What is A Charter School?
A Charter School is a school that is:
- Independent, accountable, and tuition free
- Governed by volunteer, non-compensated board of directors
- Adopting an innovative curriculum
- Funded by tax dollars and open to any Indiana child
Why Send Your Child To A Charter School?
“Charters are here to stay. They are a working reminder of accountability, local control, proven teaching methods, information and options for parents that can transform our schools.” -Rod Paige, US Secretary of Education
The national charter school movement began in 1992 when the first charter school legislation was passed. Indiana charter school legislation was signed into law by Governor Frank O’Bannon in May of 2001. By 2003, there were 40 states with charter school legislation. There are almost 3,000 charter schools nationwide and 20 charter schools currently operating in Indiana.
Types of Charter Schools
There are two types of charter schools: conversion and non-conversion. A conversion charter school is a school already in existence that becomes a charter school. In a conversion charter school, the sponsoring authority is the local school board. A non-conversion charter school is a new start up school. In Indiana there are two sponsoring authorities: the Mayor of Indianapolis and Ball State University.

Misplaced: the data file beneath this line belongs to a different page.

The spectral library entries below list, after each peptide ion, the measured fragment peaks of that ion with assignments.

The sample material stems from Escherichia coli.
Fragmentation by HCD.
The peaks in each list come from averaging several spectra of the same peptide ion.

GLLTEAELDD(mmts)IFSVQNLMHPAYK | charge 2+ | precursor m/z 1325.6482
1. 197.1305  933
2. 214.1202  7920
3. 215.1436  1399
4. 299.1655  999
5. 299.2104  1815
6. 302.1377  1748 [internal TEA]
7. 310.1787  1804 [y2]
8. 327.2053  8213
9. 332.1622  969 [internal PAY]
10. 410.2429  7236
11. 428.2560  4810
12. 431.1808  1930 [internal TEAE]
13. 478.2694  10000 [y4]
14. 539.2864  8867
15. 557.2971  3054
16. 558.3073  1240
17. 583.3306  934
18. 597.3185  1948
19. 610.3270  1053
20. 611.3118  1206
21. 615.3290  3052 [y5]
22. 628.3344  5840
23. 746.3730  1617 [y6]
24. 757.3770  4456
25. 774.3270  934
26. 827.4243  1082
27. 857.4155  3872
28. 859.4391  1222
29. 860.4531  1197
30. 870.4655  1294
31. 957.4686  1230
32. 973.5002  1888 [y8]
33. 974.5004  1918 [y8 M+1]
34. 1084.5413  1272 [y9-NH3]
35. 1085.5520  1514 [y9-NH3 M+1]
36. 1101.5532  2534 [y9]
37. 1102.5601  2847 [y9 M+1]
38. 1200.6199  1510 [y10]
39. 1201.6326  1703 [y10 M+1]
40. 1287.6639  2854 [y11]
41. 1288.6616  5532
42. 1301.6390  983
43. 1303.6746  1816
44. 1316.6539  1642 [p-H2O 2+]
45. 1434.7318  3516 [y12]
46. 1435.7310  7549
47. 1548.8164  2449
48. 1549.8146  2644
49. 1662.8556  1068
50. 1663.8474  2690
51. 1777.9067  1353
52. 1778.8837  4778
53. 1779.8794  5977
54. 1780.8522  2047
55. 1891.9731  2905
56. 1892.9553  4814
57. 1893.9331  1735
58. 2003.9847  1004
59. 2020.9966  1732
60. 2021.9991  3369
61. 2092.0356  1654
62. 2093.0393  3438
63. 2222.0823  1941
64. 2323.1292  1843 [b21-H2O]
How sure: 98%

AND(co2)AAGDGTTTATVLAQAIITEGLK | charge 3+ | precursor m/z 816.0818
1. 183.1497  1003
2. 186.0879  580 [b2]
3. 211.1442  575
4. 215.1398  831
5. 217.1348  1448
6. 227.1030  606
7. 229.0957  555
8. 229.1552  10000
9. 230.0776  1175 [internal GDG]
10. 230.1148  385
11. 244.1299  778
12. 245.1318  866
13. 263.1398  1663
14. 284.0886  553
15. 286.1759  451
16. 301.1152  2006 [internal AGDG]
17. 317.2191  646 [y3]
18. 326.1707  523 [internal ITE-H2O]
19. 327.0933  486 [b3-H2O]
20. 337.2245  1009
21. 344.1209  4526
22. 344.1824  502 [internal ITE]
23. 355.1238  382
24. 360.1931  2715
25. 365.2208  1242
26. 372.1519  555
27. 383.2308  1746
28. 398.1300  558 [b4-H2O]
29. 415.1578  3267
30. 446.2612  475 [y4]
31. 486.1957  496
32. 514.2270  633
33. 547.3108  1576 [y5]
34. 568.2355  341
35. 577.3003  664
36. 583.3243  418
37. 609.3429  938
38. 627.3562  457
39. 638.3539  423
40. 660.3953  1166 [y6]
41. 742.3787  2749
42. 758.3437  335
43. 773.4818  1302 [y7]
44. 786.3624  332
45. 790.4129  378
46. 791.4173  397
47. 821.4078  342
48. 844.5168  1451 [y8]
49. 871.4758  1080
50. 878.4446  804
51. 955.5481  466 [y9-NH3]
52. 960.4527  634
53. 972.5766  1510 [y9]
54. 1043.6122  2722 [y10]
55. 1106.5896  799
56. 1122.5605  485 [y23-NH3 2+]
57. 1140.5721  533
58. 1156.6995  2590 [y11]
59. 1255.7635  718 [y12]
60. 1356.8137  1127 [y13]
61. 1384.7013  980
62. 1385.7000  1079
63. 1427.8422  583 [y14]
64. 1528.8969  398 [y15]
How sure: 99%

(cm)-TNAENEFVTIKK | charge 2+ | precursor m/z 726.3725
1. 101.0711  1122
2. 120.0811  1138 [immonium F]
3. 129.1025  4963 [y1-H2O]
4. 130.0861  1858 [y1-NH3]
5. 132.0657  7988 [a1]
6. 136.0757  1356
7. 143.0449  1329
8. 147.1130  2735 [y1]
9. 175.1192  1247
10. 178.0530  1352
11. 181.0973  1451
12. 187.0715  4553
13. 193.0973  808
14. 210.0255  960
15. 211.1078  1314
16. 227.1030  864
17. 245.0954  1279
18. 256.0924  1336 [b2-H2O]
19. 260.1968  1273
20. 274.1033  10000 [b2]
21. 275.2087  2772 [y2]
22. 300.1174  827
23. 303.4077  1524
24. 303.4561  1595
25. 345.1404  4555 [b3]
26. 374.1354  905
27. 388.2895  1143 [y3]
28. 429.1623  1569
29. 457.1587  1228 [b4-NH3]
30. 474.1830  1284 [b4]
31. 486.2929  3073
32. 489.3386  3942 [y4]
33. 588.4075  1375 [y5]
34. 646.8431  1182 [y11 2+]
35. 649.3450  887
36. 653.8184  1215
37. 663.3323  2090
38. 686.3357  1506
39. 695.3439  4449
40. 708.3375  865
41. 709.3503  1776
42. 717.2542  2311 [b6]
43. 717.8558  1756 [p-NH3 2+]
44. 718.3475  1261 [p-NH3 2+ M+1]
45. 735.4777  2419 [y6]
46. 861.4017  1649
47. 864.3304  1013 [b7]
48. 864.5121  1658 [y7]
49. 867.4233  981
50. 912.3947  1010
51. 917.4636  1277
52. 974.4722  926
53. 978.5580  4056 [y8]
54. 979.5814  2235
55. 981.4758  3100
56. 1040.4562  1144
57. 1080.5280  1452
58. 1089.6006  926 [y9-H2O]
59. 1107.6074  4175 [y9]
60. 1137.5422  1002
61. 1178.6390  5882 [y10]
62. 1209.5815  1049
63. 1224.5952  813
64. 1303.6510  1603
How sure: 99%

How Are Charter Schools Different than Traditional Schools?
Charter schools differ from traditional public schools in three ways:
- Accountability – If a charter school fails, it will be closed.
- Choice – A charter school is a choice in public education for individuals interested in creating or accessing unique educational opportunities.
- Autonomy – Charter schools are free from traditional bureaucracy allowing time and resources to focus on the student’s needs.